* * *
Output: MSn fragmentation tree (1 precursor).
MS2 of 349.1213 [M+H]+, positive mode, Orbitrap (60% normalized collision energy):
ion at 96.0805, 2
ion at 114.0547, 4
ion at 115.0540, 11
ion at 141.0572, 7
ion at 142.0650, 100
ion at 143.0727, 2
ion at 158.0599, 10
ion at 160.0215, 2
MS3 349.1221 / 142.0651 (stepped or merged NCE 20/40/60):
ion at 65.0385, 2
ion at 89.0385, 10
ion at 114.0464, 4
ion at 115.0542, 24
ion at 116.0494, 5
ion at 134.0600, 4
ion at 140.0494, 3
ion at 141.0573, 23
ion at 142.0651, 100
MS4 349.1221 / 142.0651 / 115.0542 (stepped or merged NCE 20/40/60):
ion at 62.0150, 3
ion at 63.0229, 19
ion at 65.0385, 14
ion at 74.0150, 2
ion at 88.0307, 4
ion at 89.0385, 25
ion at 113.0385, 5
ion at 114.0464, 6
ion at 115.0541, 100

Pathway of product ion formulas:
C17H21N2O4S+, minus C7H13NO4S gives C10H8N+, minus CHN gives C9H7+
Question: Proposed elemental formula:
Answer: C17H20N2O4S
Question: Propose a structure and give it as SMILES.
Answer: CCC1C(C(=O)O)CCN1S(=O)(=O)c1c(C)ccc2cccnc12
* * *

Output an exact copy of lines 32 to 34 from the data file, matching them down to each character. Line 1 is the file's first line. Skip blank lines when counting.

C17H21N2O4S+, minus C7H13NO4S gives C10H8N+, minus CHN gives C9H7+
Question: Proposed elemental formula:
Answer: C17H20N2O4S